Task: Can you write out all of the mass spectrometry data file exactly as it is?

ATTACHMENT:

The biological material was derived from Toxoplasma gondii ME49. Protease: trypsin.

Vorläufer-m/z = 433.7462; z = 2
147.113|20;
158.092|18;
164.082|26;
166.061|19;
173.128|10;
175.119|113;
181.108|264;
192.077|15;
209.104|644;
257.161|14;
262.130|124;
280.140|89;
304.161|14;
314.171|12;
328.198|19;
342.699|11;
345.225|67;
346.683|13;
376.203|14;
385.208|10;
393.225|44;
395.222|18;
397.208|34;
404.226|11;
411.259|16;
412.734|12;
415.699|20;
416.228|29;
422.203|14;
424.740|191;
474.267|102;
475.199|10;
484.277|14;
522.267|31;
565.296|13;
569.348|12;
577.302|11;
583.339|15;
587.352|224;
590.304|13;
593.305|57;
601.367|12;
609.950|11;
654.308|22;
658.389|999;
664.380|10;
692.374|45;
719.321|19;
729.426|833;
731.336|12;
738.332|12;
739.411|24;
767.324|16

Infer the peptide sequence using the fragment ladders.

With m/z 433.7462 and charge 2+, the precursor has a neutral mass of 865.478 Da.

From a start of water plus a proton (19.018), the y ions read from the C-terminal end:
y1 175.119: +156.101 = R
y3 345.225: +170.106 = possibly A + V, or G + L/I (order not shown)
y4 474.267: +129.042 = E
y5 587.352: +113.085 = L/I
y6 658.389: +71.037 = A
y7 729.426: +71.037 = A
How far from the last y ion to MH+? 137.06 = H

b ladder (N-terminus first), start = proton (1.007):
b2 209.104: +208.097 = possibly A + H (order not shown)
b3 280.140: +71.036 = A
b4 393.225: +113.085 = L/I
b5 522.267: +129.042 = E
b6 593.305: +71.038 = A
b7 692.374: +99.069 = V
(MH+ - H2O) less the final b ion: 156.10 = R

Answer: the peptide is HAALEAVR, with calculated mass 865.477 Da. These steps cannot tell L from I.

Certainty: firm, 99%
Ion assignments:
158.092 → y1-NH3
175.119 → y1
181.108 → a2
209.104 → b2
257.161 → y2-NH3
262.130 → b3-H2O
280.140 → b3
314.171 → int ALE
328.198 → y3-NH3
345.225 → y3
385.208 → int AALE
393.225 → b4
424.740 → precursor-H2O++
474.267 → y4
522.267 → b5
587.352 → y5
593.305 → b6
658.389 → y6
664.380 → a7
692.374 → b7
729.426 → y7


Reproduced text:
The biological material was derived from Toxoplasma gondii ME49. Protease: trypsin.

Vorläufer-m/z = 433.7462; z = 2
147.113|20;
158.092|18;
164.082|26;
166.061|19;
173.128|10;
175.119|113;
181.108|264;
192.077|15;
209.104|644;
257.161|14;
262.130|124;
280.140|89;
304.161|14;
314.171|12;
328.198|19;
342.699|11;
345.225|67;
346.683|13;
376.203|14;
385.208|10;
393.225|44;
395.222|18;
397.208|34;
404.226|11;
411.259|16;
412.734|12;
415.699|20;
416.228|29;
422.203|14;
424.740|191;
474.267|102;
475.199|10;
484.277|14;
522.267|31;
565.296|13;
569.348|12;
577.302|11;
583.339|15;
587.352|224;
590.304|13;
593.305|57;
601.367|12;
609.950|11;
654.308|22;
658.389|999;
664.380|10;
692.374|45;
719.321|19;
729.426|833;
731.336|12;
738.332|12;
739.411|24;
767.324|16

Infer the peptide sequence using the fragment ladders.

With m/z 433.7462 and charge 2+, the precursor has a neutral mass of 865.478 Da.

From a start of water plus a proton (19.018), the y ions read from the C-terminal end:
y1 175.119: +156.101 = R
y3 345.225: +170.106 = possibly A + V, or G + L/I (order not shown)
y4 474.267: +129.042 = E
y5 587.352: +113.085 = L/I
y6 658.389: +71.037 = A
y7 729.426: +71.037 = A
How far from the last y ion to MH+? 137.06 = H

b ladder (N-terminus first), start = proton (1.007):
b2 209.104: +208.097 = possibly A + H (order not shown)
b3 280.140: +71.036 = A
b4 393.225: +113.085 = L/I
b5 522.267: +129.042 = E
b6 593.305: +71.038 = A
b7 692.374: +99.069 = V
(MH+ - H2O) less the final b ion: 156.10 = R

Answer: the peptide is HAALEAVR, with calculated mass 865.477 Da. These steps cannot tell L from I.

Certainty: firm, 99%
Ion assignments:
158.092 → y1-NH3
175.119 → y1
181.108 → a2
209.104 → b2
257.161 → y2-NH3
262.130 → b3-H2O
280.140 → b3
314.171 → int ALE
328.198 → y3-NH3
345.225 → y3
385.208 → int AALE
393.225 → b4
424.740 → precursor-H2O++
474.267 → y4
522.267 → b5
587.352 → y5
593.305 → b6
658.389 → y6
664.380 → a7
692.374 → b7
729.426 → y7